Thursday, January 26, 2012

Gold for Oil; Paradigm Shift?

Is the US dollar reserve currency status declining quickly as we move into 2012? Are events overtaking the ability for the US to control world economics as it has done since Bretton Woods in 1944 when the US dollar began its journey to supremacy?

There are only 'unconfirmed' reports to go on, but it appears that India has an agreement with Iran to swap gold for oil. Whether this is factual or not remains to be seen, but there are other transactions taking place between Russia and Iran, China and Russia, Japan and China that suggests a new paradigm may be emerging quickly to that of the primacy of the US dollar as the reserve currency.

The theory is the US has been able to control world markets by having control of the medium of exchange. For many years, Europe has sold its goods and services to the world by exchanging euros for dollars. These dollars are then stored in Europe to swap with other currencies during trading activities. Eurodollars are another name for these.

Oil exporting countries, like Saudi Arabia, do the same thing. Get paid in dollars for their oil. This creates a huge basket of what is called petrodollars to be used in the world markets.

But recently, something is amiss in the financial system and traders are turning their backs, slowly at first, on the US dollar. The probable reason? Value is being destroyed by rampant deficits and money printing in the US.

So 'who we gonna turn to'? Yes, gold. Here is an excerpt from a piece by Alex Stanczyk of Anglo Far-East Bullion Company:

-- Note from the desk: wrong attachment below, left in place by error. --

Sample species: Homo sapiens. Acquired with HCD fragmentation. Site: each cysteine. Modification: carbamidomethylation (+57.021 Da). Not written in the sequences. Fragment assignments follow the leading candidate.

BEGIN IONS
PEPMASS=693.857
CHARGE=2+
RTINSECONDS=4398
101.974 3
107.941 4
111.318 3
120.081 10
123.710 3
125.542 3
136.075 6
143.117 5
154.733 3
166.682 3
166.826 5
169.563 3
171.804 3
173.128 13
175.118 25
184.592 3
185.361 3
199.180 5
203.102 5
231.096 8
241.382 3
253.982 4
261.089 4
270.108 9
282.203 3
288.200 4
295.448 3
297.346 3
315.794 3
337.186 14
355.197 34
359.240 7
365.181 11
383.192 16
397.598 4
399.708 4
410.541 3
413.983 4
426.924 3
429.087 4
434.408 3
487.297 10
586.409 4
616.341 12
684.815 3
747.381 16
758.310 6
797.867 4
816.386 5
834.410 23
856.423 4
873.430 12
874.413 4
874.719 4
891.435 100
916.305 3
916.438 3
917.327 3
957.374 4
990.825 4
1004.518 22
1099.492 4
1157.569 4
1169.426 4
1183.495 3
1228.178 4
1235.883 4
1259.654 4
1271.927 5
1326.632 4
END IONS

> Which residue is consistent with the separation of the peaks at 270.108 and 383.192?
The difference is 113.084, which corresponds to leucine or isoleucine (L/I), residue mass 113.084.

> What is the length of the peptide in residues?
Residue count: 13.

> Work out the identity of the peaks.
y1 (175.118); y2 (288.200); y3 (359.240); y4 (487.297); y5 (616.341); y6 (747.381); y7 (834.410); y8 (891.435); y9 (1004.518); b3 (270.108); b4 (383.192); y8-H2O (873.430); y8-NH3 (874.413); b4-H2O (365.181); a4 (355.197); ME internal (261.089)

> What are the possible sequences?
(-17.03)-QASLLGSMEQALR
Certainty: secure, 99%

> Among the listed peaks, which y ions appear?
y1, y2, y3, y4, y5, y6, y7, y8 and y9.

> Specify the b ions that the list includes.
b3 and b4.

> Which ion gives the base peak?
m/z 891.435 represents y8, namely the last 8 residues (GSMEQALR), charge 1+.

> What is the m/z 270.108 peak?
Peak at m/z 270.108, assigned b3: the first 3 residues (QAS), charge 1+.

"The old saying, “Black Markets are Free Markets that exist in times when the government does not approve of the Free Market,” may again be proving true. These events illustrat e how gold actually is the money of last resort, even at a government level. Recent sanctions include EU's accepting no further contracts and freezes by the US, IMF and EU of Iran’s ability to trade in gold. The element to note is that this is incredibly difficult to enforce.
Gold has been smuggled across borders for centuries as payment for strategically important items, securing armies, arms, and for serving as bedrocks of monetary systems. Gold continues to resurface as money throughout history. You can transfer large quantities of capital completely outside the control of governments’ ability to stop it."
If indeed we are seeing the loss of confidence in the US dollar then the next ten to twenty years could see turmoil in markets that would see the world's ability to trade curtailed by regional and national interests. It could also see a grab for value; often taking the form of hot wars.


Gold in New Zealand dollars: $2098.33 per oz
Previous all-time high: $2311.02 per oz (15 Nov, 2011)

Silver in New Zealand dollars: $40.89 per oz
Previous all-time high: $59.19
per oz (30 Apr, 2011)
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2 comments:

  1. By trading in gold, New Delhi and Beijing enable Tehran to bypass the upcoming freeze on its central bank's assets and the oil embargo.

    The amount of gold traded here would boost gold prices. The two sides were reported to have agreed that payment for the oil purchased would be partly in yen and partly in rupees. The switch to gold was kept dark.

    This is why the sanctions imposed by the US and EU countries won't work. It feels good for them, like they're addressing the Iranian hegemonic threat, but neither import very much Iranian oil. It's all the other countries like China and India that import Iran's oil, so of course they're going to bypass any sanctions that will cut that flow off. They have to make these shady deals.

    Very interesting to use gold over primary currency though, I wonder if anyone else will spot the sea-change and adopt similar policies.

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  2. The other point is that if gold is to be more openly used, it would have to rapidly increase in value (measured in US dollars) for transactions to be 'fair'. This is based on the huge amount of dollars out there and the way the COMEX keeps gold prices low using paper gold derivatives.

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